Salzgitter Mannesmann Röhrenwerke

Reports from employees

Our Business Unit Energy offers varied opportunities for career development. Working for the Salzgitter Group also gives rise to further opportunities and prospects.

Read more about the careers of current and former employees.


Bend it like Muthmann
Interview with Elke Muthmann

Portrait Elke Muthmann"I came into contact with materials science early on and found it very interesting.” When Elke Muthmann talks about her passion for things technical, she describes a logical path of development. Under the influence of her mother, a metallographer by profession, she became acquainted with materials in her early years and, throughout her school and university education, never lost her interest in the subject. She is meanwhile in charge of our pipe-bending plant in Mülheim. Customers used to think she was the secretary, but those days have long gone.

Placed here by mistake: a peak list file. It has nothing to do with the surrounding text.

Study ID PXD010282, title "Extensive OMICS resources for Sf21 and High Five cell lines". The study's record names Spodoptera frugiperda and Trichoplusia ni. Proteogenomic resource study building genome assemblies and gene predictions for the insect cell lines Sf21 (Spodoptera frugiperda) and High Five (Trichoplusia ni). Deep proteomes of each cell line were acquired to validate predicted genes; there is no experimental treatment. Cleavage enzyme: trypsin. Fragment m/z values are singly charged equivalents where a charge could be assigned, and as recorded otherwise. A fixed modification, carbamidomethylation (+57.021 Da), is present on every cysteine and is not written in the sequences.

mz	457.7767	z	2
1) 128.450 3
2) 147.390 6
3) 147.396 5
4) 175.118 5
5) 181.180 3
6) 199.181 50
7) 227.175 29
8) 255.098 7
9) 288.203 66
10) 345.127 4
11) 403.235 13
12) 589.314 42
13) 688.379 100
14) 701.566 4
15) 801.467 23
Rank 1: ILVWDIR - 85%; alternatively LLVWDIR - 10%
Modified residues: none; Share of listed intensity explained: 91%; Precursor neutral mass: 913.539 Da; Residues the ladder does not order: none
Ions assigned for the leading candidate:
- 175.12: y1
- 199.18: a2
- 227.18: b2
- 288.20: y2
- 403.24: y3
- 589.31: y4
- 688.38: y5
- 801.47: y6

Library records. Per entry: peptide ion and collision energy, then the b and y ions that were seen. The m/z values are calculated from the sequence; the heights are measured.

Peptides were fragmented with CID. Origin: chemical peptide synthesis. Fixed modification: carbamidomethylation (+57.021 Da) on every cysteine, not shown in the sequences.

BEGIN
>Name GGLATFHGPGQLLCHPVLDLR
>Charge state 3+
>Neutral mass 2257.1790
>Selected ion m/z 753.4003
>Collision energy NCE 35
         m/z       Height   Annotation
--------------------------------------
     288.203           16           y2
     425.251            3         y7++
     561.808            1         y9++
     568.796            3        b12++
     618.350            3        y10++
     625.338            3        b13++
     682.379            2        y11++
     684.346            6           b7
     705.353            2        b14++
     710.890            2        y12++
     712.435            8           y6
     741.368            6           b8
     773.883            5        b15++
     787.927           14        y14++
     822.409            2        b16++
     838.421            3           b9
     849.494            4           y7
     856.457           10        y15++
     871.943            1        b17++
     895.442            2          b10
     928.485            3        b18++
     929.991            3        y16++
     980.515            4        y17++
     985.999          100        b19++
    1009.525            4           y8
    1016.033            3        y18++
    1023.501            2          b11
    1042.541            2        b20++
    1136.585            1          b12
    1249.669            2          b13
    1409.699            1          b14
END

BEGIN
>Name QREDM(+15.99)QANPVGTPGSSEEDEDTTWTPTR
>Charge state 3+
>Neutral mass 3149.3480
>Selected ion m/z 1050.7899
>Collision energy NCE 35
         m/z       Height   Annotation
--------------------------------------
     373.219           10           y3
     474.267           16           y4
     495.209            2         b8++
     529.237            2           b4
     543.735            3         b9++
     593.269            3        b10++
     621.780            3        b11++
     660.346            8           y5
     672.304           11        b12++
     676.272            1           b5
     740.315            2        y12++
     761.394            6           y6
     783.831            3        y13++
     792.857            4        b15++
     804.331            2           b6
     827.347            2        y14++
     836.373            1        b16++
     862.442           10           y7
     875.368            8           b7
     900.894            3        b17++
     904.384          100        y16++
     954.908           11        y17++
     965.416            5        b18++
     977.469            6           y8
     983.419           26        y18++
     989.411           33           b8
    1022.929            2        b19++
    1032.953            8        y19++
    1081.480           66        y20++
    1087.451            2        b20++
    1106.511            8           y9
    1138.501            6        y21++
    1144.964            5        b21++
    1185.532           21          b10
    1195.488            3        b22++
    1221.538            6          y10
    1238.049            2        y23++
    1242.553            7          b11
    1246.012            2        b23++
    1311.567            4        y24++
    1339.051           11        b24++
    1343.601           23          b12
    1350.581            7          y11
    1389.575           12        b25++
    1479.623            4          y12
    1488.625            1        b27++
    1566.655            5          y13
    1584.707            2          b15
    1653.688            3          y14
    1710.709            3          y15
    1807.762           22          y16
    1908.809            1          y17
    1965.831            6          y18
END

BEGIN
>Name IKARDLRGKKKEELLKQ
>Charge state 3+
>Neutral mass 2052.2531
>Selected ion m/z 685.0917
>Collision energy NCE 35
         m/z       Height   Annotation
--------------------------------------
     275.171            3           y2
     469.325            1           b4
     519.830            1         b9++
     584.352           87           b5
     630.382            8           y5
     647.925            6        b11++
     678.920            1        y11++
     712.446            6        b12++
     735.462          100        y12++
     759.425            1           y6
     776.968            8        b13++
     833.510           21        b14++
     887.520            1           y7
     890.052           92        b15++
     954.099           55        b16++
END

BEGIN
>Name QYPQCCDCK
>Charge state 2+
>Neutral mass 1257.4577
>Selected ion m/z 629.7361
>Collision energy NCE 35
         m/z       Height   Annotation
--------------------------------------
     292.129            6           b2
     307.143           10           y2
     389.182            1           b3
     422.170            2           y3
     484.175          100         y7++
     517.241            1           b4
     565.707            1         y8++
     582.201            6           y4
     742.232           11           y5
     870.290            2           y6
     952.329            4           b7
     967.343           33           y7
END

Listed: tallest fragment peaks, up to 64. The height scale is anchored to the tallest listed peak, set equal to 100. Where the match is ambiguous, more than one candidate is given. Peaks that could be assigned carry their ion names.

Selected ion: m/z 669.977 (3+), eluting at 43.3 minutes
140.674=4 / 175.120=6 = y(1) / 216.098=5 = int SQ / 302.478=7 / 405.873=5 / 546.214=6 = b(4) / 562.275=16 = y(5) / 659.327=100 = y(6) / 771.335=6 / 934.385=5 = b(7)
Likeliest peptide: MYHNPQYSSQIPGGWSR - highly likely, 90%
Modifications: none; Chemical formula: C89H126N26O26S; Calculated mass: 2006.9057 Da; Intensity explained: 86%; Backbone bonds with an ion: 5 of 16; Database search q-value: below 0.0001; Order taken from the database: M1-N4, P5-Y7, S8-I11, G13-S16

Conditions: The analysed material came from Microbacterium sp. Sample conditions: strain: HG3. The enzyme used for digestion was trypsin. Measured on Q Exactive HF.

Ms Muthmann, are you ready for some straight talking?

I should think so. Why do you ask?

We want to find out if you’re doing the right job. After all, it’s your job to bend straight pipes.

(Laughs) That’s right, I’m constantly bending things.

And you enjoy it?

Oh yes, very much. I’d choose this job again, any time.

How “straight” has your education and career path been?

In my home town, I studied metallurgy, specializing in materials science, at RWTH Aachen University. I managed it in 13 semesters, one more than the standard course envisages. A bit more isn’t bad for extra life experience. Then I started my working career at the Mannesmann Research Institute (MFI), as it then existed, in Duisburg-Huckingen, which is now part of Salzgitter Mannesmann Forschung GmbH. This is a straight path, because there have been traditionally close ties between the MFI and the Institute of Metallurgy in Aachen. At the MFI, it was usual for graduates from Aachen to apply, and they were readily accepted. That’s how I ended up in Huckingen.